guarantee for the maintenance of the aamo.
The hchool committee , In accord with thuso
resolution * . Mmll uxainlno Into the platform *
nnd stalu of nlfalrsof both uo.Ideal parties
and duturmliiu accorJIngly with which party
wo shall vote ,
California Itcpuhllcan * ,
STOCKTON' , Cal , , May 3. The republican
state convention , to select delegates to thu
Minneapolis convention , mot this afternoon.
Among these prominently mentioned for
dek'giitos-at-hii't'O am Senator Folton , M. M.
Kbteo and M , II. Da Young , all of whom
were prominent In the la-it senatorial tight.
James H. NelT of Placer county was chosen
temporary chairman , and nf'.cr the selection
of committee" ) the convention adjourned
until this evening.
The platform endorses President Har
rison's administration , the election of United
States senators by popular vote la endorsed ,
and declares against the free coinage of sil
ver and favors tbo restriction ot coinage to
tbo product of American mines.
.Mil I in ? liulrpumleiiti Meet.
G.uu > ixiu , Mo , May 3. The people's
party state convention mot hero today.
Many prominent labor men arc prosont.
Practically the meeting is for organization.
A. A. Beaten ot Hockland Is temporary chair
man. Committees oil resolutions , etc. , were
l.ymi County I'uvurn Ilolug ,
CiiAii : IUru > 9 , la. , May 3. | Spocinl Tele
gram to Tun HER. ] The Ljnn county demo
cratic convention to select delegates to the
state couvoutiou wa Uold at Marion today.
The mcoling \ _ I enthusiastic one. The
following dele. Ij the slate convention
Were chosen : - ' rnouffor , , T. U. Cherry ,
Henry F. Ml a I'ohn M. Tcrnp , W. T.
Daniel * , Atcxa s linrloj , John I'otlovNky ,
A. T. Schmnlci itttnar , 0. 11. Jones , M.
L. Inir , A. J , 1 < 1 lister , John Mitchull ,
Jr. , C. C. Muntii I Hunting. James Mor
rison. C. C. ( .511 1 D. U. Long , A. T.
Sbanklln , U , M , , lr and Henry Kllcn.
The following | 'lion ' was unanimously
adopted : I
llrsolvcid , That' - linvcntlon most heart-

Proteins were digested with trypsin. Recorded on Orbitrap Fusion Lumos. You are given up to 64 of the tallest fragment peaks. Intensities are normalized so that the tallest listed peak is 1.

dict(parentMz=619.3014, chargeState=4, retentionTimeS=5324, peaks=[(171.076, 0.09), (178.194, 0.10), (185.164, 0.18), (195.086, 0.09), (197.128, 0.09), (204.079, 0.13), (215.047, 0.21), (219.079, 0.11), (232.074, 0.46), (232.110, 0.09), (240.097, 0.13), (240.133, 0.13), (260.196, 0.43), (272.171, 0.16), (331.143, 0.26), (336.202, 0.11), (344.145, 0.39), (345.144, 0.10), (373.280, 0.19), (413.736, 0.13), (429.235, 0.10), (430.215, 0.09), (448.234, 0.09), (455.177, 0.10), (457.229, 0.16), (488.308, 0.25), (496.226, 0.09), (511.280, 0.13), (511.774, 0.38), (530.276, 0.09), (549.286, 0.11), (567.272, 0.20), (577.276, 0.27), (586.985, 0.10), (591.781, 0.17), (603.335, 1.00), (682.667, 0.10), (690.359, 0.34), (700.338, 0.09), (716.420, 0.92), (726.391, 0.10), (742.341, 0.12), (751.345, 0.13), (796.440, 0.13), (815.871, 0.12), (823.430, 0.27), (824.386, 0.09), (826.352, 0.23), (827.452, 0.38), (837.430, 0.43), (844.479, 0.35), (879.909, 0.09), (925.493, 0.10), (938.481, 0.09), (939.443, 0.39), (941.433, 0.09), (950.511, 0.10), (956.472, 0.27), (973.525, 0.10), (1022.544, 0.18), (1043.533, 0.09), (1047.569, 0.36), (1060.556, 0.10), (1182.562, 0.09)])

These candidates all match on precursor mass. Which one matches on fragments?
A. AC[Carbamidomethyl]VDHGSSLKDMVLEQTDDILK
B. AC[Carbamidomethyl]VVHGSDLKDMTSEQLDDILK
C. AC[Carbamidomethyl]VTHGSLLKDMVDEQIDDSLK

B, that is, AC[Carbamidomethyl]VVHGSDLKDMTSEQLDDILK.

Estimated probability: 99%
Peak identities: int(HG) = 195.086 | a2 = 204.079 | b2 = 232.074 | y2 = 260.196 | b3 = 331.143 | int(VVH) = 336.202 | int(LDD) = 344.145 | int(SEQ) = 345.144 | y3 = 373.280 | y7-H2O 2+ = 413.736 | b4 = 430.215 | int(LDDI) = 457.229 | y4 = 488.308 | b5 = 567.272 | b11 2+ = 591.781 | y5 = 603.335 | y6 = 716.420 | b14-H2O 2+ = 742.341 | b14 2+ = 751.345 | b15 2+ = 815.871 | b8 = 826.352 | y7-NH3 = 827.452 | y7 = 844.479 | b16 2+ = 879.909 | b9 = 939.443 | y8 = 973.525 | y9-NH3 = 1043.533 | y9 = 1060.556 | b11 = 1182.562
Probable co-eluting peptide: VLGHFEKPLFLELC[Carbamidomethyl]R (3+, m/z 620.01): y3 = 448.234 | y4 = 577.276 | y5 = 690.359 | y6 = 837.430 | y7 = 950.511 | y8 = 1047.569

llv oiidiiroi-s thu ci..iii. olllclent an I capibo
administration of our hoiuiri'd cotornor , Horace
ace llolf , and tinnoiitico4 the firm conviction
of the democrat' * of this county that hU
inline , supported bv his record as a puulti !
ollli't-r. win bo u uniiranty of thn party In the
management ot thu public ulfalr.A.
NilrUolU County Imlrpi'iulriiH Meet.
Nr.Lsus , Nob. , May 3. [ Special Telegram
to Tin : DKB. | The nlllanco county conven
tion of Nucicolls county was hold here
today. Delegate * were elected to the state
convention at Lincoln , congressional at
Holdrcdgo nnd Kearney congressional.
The delegates were Instructed for
MclCclghan. Thn convention expressed a
preference for Weaver for president , 1'olK
for vlco president , Powers for govort.or ,
declared for the free coinage of silver , nnd
denounced reciprocity.
South Carolina Wmita Hill.
Cou'MiitA , S. C. , May 3. A test of the
sentiment , of the state regarding the demo
cratic presidential nominee was furnished by
the county conventions held yesterday to
elect delegates to the state convention.
Cleveland was endorsed in ono county. In
every other where any attempt was mndo to
endorse him It failed. Hill was endorsed by
several counties. Tlio general sentiment
seems to bo in favor of n western man. The
dolcgatos to Chicago will not bo instructed ,
Cleveland Men \VorKlng tor I'uller ,
WASHINGTON , D. C. , May ! 1. Tno corre
spondent of the Cincinnati Enquirer tele
graphed his paper that , with Cleveland's
consent , Vilns mid Dun Dickinson are trying
to secure the presidential nomination for
Chief Justice Fuller on the ground that
Cleveland coulu not got the necessary west
crn support. The only stumbling block in
the way so far is th'j opposition of tlio Cleve
land men in Now York.
Ciulnl'hcd llarrlHon.
ST. Lori ? , Mo. . May 3. The republicans
of the Eleventh congressional district of this
city in convention this afternoon elected
Charles F. Monnokor and Clark 11. Sampson
as delegates to thu Minneapolis national
convention. The convention refused to In
struct the delegates for Harrison , but it en